In addition, keeping in mind that these portraits fit into series, such as the one on gypsies, of which the one called Konstantina (2007) is part, or the one on Galicia that includes Senen (2009), we have a better idea of the photographer’s concern with respecting and preserving the specificities of each model, even if the images retain few or no clues to their social status. And, aware of the risk he is taking in working with this pictorial aesthetic, for it could lead in the viewer’s mind to the idea of the isolation and exclusion of these marginal people from the public common space, Gonnord tries to avoid this pitfall by using their first names to title the photographs, thus establishing their identity and individuality for all to see.
Of course, this could simply be an exercise in style or a form of artistic dialogue undertaken with famous paintings and artists. There is probably a little of this in Gonnord’s approach, but without really trying to evade that issue, I prefer instead to think that he finds it an effective way to reaffirm that “every portrait is a representation,” to use François Soulages’s term.2 By importing old, proven modes of composition into the making of his portraits, the photographer may simply be taking advantage of our visual habits. Under these circumstances, it may be more appropriate to dwell on exposing and explaining the visual economy of these magnificent portraits to attempt to reveal the underlying motivations for borrowing this aesthetic model.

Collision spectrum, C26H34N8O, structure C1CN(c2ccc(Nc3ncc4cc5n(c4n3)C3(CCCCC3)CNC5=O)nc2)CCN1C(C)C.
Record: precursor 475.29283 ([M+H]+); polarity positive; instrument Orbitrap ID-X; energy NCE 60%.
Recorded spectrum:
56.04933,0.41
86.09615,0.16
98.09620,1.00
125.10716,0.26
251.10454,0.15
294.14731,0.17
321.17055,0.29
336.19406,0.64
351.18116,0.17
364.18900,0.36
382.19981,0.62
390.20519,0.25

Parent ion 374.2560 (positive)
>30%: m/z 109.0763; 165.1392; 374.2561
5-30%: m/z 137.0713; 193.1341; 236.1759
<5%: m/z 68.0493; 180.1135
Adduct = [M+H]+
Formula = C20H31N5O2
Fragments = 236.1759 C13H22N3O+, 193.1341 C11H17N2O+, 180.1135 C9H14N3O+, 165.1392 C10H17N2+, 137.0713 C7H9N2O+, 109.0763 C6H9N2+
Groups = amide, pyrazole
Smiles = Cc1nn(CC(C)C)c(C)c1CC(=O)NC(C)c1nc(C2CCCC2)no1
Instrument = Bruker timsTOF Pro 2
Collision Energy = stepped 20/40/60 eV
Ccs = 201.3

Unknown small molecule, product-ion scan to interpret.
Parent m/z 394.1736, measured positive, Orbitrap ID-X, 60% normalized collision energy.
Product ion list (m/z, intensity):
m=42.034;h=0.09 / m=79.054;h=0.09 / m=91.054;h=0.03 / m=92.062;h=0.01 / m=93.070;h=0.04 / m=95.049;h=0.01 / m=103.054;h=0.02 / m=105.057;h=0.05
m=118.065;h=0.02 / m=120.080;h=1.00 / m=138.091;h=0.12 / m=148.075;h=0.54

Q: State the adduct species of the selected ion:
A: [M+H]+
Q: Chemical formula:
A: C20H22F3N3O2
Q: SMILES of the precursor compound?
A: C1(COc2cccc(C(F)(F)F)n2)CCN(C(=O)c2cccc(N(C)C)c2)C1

Looking more closely, we easily observe that the vast majority of Gonnord’s portraits have the models posed in a three-quarter position with the head slightly pivoted so that the face is turned toward the camera. Some framings are tight, whereas others give a bit of room for the models to breathe, although it’s impossible to draw any convincing conclusion from this. We would do better to pay attention to the backgrounds used in the making of these portraits, which are less neutral than they seem at first glance. They play the role of foil, highlighting and complementing the person placed in front of them. They push the subjects out into the spotlight, bringing them out of isolation by projecting them into the foreground of the image, while enabling the viewer to appropriate them in order to concentrate fully on their features. Similarly, it’s important to note that the light- ing, usually lateral and low-angled, highlights details and textures, giving the image a degree of richness. It bathes the models in shadow, favouring an intimate comprehension of the subjects.